Program gives the declaration of the `RadixSorter` class.
Notice that the `RadixSorter` class is not a template.
This radix sorter is designed to sort specifically
an array of `unsigned int`s.

Three constants are declared as static members of the
in the `RadixSorter` class--`R`, `r` and `p`.
The constant *R* represents the radix and .
The constant *p* is the number sorting passes needed to sort the data.

The `RadixSorter` class contains one member variable--`count`.
The `count` variable is an array of unsigned integers
used to implement the sorting passes.
The `RadixSorter` constructor simply
initializes the `count` array with length *R*.

**Program:** `RadixSorter` Class Definition

Program defines the constants `R`, `r` and `p`,
and gives the code for the `DoSort` member function
of the `RadixSorter` class.
In this case *r*=8 and .
Therefore, a radix-256 sort is being done.
We have chosen *R* as a power of two because
that way the computations required to implement the radix sort
can be implemented efficiently using simple bit shift and mask operations.
In order to sort *b*-bit unsigned integers,
it is necessary to make
sorting passes.
The constants `r`, `R` and `p` are initialized accordingly.

**Program:** `RadixSorter` Class `DoSort` Member Function Definition

`DoSort` begins by creating a temporary array
of `unsigned int`s of length *n*.
Each iteration of the main loop corresponds to one pass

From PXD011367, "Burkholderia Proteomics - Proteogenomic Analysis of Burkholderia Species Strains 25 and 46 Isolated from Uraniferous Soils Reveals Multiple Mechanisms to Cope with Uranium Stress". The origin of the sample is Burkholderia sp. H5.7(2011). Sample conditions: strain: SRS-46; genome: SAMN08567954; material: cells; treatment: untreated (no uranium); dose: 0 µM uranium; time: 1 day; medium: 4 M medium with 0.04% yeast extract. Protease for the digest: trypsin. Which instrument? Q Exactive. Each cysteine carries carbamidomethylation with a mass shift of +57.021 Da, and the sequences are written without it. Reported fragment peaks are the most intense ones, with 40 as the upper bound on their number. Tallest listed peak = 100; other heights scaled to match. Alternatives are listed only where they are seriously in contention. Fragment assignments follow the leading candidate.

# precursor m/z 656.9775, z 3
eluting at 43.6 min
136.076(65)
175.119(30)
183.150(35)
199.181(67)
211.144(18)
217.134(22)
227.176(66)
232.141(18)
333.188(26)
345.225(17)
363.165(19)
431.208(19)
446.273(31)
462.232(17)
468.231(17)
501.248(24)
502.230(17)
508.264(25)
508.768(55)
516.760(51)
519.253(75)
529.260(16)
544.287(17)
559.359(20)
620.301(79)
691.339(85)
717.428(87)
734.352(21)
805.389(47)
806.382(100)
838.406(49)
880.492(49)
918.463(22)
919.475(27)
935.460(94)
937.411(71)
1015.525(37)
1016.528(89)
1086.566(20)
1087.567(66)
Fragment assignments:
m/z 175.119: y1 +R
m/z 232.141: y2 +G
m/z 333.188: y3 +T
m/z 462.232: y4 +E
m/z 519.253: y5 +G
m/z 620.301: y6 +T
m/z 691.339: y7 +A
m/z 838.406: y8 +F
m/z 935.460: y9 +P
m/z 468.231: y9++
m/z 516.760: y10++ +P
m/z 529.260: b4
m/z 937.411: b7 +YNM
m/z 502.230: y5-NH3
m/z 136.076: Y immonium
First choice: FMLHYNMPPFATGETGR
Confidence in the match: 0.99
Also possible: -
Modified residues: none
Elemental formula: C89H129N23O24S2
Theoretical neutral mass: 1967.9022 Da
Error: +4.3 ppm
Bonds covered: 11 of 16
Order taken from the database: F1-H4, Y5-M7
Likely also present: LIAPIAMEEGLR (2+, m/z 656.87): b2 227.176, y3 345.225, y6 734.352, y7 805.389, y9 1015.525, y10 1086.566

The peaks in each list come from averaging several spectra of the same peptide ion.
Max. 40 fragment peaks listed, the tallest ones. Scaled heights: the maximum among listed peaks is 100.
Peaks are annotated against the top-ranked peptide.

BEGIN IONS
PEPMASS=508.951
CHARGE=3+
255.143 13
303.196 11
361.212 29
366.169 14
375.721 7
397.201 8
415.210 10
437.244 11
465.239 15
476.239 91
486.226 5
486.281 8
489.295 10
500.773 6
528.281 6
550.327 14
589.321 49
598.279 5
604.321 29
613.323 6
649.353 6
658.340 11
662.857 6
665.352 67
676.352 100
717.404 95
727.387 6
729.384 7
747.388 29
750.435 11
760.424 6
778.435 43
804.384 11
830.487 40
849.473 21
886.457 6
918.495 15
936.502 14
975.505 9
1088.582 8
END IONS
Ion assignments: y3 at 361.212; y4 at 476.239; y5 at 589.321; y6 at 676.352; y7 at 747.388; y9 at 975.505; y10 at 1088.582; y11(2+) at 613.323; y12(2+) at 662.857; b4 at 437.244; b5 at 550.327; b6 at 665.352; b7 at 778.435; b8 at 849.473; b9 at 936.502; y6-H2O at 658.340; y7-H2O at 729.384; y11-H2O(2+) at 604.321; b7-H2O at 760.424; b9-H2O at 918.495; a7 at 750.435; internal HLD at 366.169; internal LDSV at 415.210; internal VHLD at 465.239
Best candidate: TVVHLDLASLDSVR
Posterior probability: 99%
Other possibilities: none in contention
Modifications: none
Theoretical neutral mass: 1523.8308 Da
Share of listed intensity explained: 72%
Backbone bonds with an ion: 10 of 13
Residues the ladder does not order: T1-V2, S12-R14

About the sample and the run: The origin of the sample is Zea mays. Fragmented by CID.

of the radix sort (lines 9-30).
In all *p* iterations are required.

During the pass of the main loop
the following steps are done:
First, the *R* counters are all set to zero (lines 11-12).
This takes *O*(*R*) time.
Then a pass is made through the input array during which
the number of occurrences of each radix-*R* digit in the
digit position are counted (lines 13-17).
This pass takes *O*(*n*) time.
Notice that during this pass all the input data is copied
into the temporary array.

Next,
the array of counts is transformed into an array of offsets
according to Equation .
This requires a single pass through the counter array (lines 18-24).
Therefore, it takes *O*(*R*) time.
Finally, the data sequence is permuted by copying the values
from the temporary array back into the input array (lines 25-30).
Since this requires a single pass through the data arrays,
the running time is *O*(*n*).

After the *p* sorting passes have been done,
the array of data is sorted.
The running time for the `DoSort` routine
of the `RadixSorter` class is .
If we assume that the size of an integer is 32 bits and given that *R*=256,
the number of sorting passes required is *p*=4.
Therefore, the running time for the radix sort is simply *O*(*n*).
I.e., radix sort is a linear-time sorting algorithm.

Copyright © 1997 by Bruno R. Preiss, P.Eng. All rights reserved.